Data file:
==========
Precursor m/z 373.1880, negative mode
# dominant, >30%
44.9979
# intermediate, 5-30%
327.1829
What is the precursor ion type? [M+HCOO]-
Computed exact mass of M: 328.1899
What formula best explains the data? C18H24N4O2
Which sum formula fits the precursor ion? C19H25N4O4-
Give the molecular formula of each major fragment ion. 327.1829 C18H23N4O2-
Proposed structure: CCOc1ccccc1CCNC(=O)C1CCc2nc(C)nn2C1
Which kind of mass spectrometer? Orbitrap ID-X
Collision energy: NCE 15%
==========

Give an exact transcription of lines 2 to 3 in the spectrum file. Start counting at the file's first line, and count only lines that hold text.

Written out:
# dominant, >30%
44.9979